1. Context: Indian Meteorological Department is spending $60 million on a new supercomputer
  2. Aim: To improve the accuracy of one of the world’s most vital weather forecasts in time for next year’s rains
  3. The new system is based on a U.S. model tweaked for India & requires immense computing power to generate three-dimensional models to help predict how the monsoon is likely to develop
  4. Benefits: Better forecasting could help India raise its farm output by nearly 15%
  5. How? By helping farmers tweak the best time to sow, irrigate or apply fertiliser to crops and if rains fail plan state-wide measures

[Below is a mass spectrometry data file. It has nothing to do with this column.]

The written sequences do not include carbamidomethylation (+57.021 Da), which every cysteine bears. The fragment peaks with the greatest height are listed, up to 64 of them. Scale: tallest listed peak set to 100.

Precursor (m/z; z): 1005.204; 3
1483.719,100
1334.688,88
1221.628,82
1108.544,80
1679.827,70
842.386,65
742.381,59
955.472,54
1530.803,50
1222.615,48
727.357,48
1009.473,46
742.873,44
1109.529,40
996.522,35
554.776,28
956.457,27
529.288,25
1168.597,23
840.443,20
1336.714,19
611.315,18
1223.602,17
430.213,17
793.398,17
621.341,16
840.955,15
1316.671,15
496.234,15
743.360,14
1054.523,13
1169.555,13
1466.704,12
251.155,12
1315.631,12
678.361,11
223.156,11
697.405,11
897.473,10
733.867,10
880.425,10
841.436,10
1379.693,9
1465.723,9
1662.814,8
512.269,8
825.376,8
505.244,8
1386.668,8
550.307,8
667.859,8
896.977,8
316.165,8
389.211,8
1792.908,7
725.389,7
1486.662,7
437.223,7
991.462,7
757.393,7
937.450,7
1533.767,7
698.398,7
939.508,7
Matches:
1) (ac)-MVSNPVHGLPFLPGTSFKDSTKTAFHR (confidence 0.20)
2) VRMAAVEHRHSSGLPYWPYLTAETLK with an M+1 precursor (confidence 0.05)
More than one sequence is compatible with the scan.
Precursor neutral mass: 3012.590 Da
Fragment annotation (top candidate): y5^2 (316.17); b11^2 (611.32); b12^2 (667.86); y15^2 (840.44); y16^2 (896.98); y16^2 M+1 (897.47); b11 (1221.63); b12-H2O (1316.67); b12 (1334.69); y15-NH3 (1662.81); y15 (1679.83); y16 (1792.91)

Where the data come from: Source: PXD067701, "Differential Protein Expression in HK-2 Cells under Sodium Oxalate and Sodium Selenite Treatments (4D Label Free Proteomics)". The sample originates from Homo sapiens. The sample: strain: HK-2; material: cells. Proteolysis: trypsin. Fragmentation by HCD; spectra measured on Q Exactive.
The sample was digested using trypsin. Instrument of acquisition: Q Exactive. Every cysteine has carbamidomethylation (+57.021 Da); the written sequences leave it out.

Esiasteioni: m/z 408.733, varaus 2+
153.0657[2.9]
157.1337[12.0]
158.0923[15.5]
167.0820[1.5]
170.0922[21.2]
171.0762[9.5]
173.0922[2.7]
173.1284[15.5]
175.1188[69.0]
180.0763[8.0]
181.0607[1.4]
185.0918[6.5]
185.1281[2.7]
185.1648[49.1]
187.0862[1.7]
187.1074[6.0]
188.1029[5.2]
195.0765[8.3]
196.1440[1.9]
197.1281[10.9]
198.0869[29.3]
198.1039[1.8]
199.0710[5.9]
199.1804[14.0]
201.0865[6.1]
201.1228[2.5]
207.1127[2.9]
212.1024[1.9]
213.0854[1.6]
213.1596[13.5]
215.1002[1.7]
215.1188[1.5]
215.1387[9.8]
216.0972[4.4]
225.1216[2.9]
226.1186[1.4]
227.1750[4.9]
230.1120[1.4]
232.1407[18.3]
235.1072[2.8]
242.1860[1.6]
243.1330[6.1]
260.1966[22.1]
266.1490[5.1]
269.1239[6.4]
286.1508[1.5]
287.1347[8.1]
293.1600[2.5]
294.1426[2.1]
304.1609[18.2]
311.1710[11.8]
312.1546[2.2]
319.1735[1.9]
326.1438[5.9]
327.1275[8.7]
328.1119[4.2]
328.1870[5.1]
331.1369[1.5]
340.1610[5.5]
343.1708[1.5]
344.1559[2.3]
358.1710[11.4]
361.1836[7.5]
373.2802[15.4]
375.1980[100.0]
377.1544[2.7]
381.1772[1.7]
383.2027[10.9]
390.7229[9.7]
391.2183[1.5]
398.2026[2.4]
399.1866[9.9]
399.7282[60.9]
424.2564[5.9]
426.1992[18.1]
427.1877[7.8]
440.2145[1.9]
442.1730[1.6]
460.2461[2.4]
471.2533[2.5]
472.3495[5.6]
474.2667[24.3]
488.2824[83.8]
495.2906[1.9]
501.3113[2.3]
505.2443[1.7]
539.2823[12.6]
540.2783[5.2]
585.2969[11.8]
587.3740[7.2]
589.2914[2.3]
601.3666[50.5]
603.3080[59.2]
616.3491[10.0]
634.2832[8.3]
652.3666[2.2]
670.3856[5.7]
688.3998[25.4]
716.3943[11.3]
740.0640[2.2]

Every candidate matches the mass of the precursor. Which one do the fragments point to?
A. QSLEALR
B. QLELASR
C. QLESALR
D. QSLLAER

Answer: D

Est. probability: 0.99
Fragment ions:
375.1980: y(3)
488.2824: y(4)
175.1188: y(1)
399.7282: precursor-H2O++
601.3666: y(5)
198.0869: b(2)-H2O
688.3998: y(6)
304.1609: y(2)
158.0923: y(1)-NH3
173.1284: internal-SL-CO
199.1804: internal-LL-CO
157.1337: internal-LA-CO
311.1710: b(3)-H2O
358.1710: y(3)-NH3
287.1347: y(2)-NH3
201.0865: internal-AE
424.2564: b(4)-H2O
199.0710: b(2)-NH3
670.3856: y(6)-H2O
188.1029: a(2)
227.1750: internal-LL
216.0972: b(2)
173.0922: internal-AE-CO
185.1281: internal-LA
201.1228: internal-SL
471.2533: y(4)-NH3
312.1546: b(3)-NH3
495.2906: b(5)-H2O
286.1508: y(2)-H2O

6. Currently: A statistical model is used for forecasting which was introduced under colonial rule in 1920s
May, 28, 2016

3D hydrogel biochips to detect bowel cancer

  1. Context: Scientists have discovered new technology to detect cancer
  2. They have created a hydrogel-based biochip with 3D cells
  3. Biochip: Based on hydrogel, will help to help diagnose colorectal cancer
  4. Colorectal cancer: It is the third most common type of cancer
May, 23, 2016

Breakthrough as new form of light discovered

  1. Context: Scientists have discovered a new form of light
  2. New form of light: The angular momentum of each photon (a particle of visible light) takes only half of this value
  3. Earlier: In all forms of light, the angular momentum would be a multiple of Planck’s constant
  4. Planck’s constant: The physical constant that sets the scale of quantum effects